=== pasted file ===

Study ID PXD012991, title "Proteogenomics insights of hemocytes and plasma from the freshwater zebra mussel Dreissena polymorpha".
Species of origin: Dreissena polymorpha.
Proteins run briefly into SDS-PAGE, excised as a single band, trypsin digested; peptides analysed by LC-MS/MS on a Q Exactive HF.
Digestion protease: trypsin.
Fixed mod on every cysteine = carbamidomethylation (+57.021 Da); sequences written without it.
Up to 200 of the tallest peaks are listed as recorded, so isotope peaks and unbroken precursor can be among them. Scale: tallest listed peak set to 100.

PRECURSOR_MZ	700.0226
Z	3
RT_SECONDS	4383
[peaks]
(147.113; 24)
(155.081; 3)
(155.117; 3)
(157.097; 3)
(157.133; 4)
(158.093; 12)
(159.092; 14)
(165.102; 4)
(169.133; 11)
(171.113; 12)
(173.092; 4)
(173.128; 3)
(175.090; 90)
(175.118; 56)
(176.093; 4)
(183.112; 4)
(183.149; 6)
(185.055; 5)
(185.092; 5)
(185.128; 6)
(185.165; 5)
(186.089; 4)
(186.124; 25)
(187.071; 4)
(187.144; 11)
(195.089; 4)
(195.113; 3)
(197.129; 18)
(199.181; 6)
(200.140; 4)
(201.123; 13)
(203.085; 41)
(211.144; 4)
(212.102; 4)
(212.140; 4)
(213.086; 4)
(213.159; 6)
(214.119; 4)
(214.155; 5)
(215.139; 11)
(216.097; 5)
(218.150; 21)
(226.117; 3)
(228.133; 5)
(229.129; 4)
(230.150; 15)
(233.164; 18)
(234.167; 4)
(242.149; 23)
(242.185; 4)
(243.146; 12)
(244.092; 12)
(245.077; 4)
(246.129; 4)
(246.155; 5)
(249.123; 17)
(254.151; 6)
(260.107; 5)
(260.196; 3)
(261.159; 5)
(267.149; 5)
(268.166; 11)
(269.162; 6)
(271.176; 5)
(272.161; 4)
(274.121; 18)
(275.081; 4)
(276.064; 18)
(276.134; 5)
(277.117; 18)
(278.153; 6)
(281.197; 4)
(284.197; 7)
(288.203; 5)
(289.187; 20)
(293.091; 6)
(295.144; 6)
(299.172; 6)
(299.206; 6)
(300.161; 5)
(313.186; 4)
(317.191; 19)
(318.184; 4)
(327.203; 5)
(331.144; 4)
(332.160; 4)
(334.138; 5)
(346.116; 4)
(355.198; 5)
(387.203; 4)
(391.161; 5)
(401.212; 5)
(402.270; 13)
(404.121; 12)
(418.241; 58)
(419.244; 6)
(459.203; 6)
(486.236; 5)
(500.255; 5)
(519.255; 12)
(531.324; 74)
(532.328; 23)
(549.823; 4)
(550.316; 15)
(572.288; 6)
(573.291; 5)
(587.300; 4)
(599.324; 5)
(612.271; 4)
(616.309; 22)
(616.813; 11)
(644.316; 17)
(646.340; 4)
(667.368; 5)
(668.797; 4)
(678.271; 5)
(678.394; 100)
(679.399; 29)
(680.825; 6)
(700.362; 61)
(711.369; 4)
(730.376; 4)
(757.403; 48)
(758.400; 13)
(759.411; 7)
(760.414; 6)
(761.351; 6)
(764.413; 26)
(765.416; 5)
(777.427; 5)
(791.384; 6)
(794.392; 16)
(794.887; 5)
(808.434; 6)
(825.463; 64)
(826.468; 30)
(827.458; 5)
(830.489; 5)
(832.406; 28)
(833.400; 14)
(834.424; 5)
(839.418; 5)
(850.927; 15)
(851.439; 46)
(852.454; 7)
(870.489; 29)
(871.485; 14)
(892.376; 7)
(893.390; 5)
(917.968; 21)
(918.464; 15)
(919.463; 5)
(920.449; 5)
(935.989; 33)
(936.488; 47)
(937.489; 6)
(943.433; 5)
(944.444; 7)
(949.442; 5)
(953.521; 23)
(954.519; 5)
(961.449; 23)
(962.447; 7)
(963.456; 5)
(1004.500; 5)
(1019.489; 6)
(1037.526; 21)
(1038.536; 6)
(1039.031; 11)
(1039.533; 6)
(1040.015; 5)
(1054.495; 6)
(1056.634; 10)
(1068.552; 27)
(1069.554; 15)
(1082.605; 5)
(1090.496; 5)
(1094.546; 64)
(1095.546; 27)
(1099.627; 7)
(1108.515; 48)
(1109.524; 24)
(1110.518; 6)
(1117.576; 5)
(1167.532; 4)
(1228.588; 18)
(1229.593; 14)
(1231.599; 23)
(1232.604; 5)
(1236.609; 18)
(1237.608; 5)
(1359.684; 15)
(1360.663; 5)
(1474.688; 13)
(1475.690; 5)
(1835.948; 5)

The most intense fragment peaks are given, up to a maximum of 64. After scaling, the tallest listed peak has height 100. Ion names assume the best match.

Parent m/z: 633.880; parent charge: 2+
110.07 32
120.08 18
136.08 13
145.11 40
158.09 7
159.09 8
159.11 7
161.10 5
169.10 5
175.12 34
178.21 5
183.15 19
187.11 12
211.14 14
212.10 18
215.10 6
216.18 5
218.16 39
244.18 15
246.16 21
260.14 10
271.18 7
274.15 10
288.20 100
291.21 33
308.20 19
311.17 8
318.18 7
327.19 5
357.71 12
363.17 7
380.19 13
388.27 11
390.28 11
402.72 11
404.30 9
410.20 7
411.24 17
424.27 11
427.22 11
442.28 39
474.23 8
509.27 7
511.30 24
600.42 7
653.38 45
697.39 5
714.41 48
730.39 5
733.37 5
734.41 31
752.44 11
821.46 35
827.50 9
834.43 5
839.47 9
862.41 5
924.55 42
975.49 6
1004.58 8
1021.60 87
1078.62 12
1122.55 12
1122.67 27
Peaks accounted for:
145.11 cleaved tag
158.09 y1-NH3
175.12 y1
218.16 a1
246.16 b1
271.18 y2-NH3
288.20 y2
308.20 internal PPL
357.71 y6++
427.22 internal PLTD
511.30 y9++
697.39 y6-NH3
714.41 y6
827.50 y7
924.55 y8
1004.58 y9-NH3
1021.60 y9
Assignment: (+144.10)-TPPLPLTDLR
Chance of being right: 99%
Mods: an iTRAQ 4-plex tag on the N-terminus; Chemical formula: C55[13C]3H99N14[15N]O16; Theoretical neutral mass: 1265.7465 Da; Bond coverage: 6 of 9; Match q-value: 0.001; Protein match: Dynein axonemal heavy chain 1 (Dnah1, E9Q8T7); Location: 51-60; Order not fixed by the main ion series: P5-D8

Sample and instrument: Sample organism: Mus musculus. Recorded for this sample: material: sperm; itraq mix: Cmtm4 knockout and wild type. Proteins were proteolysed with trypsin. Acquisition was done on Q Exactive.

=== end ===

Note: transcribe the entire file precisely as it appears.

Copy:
Study ID PXD012991, title "Proteogenomics insights of hemocytes and plasma from the freshwater zebra mussel Dreissena polymorpha".
Species of origin: Dreissena polymorpha.
Proteins run briefly into SDS-PAGE, excised as a single band, trypsin digested; peptides analysed by LC-MS/MS on a Q Exactive HF.
Digestion protease: trypsin.
Fixed mod on every cysteine = carbamidomethylation (+57.021 Da); sequences written without it.
Up to 200 of the tallest peaks are listed as recorded, so isotope peaks and unbroken precursor can be among them. Scale: tallest listed peak set to 100.

PRECURSOR_MZ	700.0226
Z	3
RT_SECONDS	4383
[peaks]
(147.113; 24)
(155.081; 3)
(155.117; 3)
(157.097; 3)
(157.133; 4)
(158.093; 12)
(159.092; 14)
(165.102; 4)
(169.133; 11)
(171.113; 12)
(173.092; 4)
(173.128; 3)
(175.090; 90)
(175.118; 56)
(176.093; 4)
(183.112; 4)
(183.149; 6)
(185.055; 5)
(185.092; 5)
(185.128; 6)
(185.165; 5)
(186.089; 4)
(186.124; 25)
(187.071; 4)
(187.144; 11)
(195.089; 4)
(195.113; 3)
(197.129; 18)
(199.181; 6)
(200.140; 4)
(201.123; 13)
(203.085; 41)
(211.144; 4)
(212.102; 4)
(212.140; 4)
(213.086; 4)
(213.159; 6)
(214.119; 4)
(214.155; 5)
(215.139; 11)
(216.097; 5)
(218.150; 21)
(226.117; 3)
(228.133; 5)
(229.129; 4)
(230.150; 15)
(233.164; 18)
(234.167; 4)
(242.149; 23)
(242.185; 4)
(243.146; 12)
(244.092; 12)
(245.077; 4)
(246.129; 4)
(246.155; 5)
(249.123; 17)
(254.151; 6)
(260.107; 5)
(260.196; 3)
(261.159; 5)
(267.149; 5)
(268.166; 11)
(269.162; 6)
(271.176; 5)
(272.161; 4)
(274.121; 18)
(275.081; 4)
(276.064; 18)
(276.134; 5)
(277.117; 18)
(278.153; 6)
(281.197; 4)
(284.197; 7)
(288.203; 5)
(289.187; 20)
(293.091; 6)
(295.144; 6)
(299.172; 6)
(299.206; 6)
(300.161; 5)
(313.186; 4)
(317.191; 19)
(318.184; 4)
(327.203; 5)
(331.144; 4)
(332.160; 4)
(334.138; 5)
(346.116; 4)
(355.198; 5)
(387.203; 4)
(391.161; 5)
(401.212; 5)
(402.270; 13)
(404.121; 12)
(418.241; 58)
(419.244; 6)
(459.203; 6)
(486.236; 5)
(500.255; 5)
(519.255; 12)
(531.324; 74)
(532.328; 23)
(549.823; 4)
(550.316; 15)
(572.288; 6)
(573.291; 5)
(587.300; 4)
(599.324; 5)
(612.271; 4)
(616.309; 22)
(616.813; 11)
(644.316; 17)
(646.340; 4)
(667.368; 5)
(668.797; 4)
(678.271; 5)
(678.394; 100)
(679.399; 29)
(680.825; 6)
(700.362; 61)
(711.369; 4)
(730.376; 4)
(757.403; 48)
(758.400; 13)
(759.411; 7)
(760.414; 6)
(761.351; 6)
(764.413; 26)
(765.416; 5)
(777.427; 5)
(791.384; 6)
(794.392; 16)
(794.887; 5)
(808.434; 6)
(825.463; 64)
(826.468; 30)
(827.458; 5)
(830.489; 5)
(832.406; 28)
(833.400; 14)
(834.424; 5)
(839.418; 5)
(850.927; 15)
(851.439; 46)
(852.454; 7)
(870.489; 29)
(871.485; 14)
(892.376; 7)
(893.390; 5)
(917.968; 21)
(918.464; 15)
(919.463; 5)
(920.449; 5)
(935.989; 33)
(936.488; 47)
(937.489; 6)
(943.433; 5)
(944.444; 7)
(949.442; 5)
(953.521; 23)
(954.519; 5)
(961.449; 23)
(962.447; 7)
(963.456; 5)
(1004.500; 5)
(1019.489; 6)
(1037.526; 21)
(1038.536; 6)
(1039.031; 11)
(1039.533; 6)
(1040.015; 5)
(1054.495; 6)
(1056.634; 10)
(1068.552; 27)
(1069.554; 15)
(1082.605; 5)
(1090.496; 5)
(1094.546; 64)
(1095.546; 27)
(1099.627; 7)
(1108.515; 48)
(1109.524; 24)
(1110.518; 6)
(1117.576; 5)
(1167.532; 4)
(1228.588; 18)
(1229.593; 14)
(1231.599; 23)
(1232.604; 5)
(1236.609; 18)
(1237.608; 5)
(1359.684; 15)
(1360.663; 5)
(1474.688; 13)
(1475.690; 5)
(1835.948; 5)

The most intense fragment peaks are given, up to a maximum of 64. After scaling, the tallest listed peak has height 100. Ion names assume the best match.

Parent m/z: 633.880; parent charge: 2+
110.07 32
120.08 18
136.08 13
145.11 40
158.09 7
159.09 8
159.11 7
161.10 5
169.10 5
175.12 34
178.21 5
183.15 19
187.11 12
211.14 14
212.10 18
215.10 6
216.18 5
218.16 39
244.18 15
246.16 21
260.14 10
271.18 7
274.15 10
288.20 100
291.21 33
308.20 19
311.17 8
318.18 7
327.19 5
357.71 12
363.17 7
380.19 13
388.27 11
390.28 11
402.72 11
404.30 9
410.20 7
411.24 17
424.27 11
427.22 11
442.28 39
474.23 8
509.27 7
511.30 24
600.42 7
653.38 45
697.39 5
714.41 48
730.39 5
733.37 5
734.41 31
752.44 11
821.46 35
827.50 9
834.43 5
839.47 9
862.41 5
924.55 42
975.49 6
1004.58 8
1021.60 87
1078.62 12
1122.55 12
1122.67 27
Peaks accounted for:
145.11 cleaved tag
158.09 y1-NH3
175.12 y1
218.16 a1
246.16 b1
271.18 y2-NH3
288.20 y2
308.20 internal PPL
357.71 y6++
427.22 internal PLTD
511.30 y9++
697.39 y6-NH3
714.41 y6
827.50 y7
924.55 y8
1004.58 y9-NH3
1021.60 y9
Assignment: (+144.10)-TPPLPLTDLR
Chance of being right: 99%
Mods: an iTRAQ 4-plex tag on the N-terminus; Chemical formula: C55[13C]3H99N14[15N]O16; Theoretical neutral mass: 1265.7465 Da; Bond coverage: 6 of 9; Match q-value: 0.001; Protein match: Dynein axonemal heavy chain 1 (Dnah1, E9Q8T7); Location: 51-60; Order not fixed by the main ion series: P5-D8

Sample and instrument: Sample organism: Mus musculus. Recorded for this sample: material: sperm; itraq mix: Cmtm4 knockout and wild type. Proteins were proteolysed with trypsin. Acquisition was done on Q Exactive.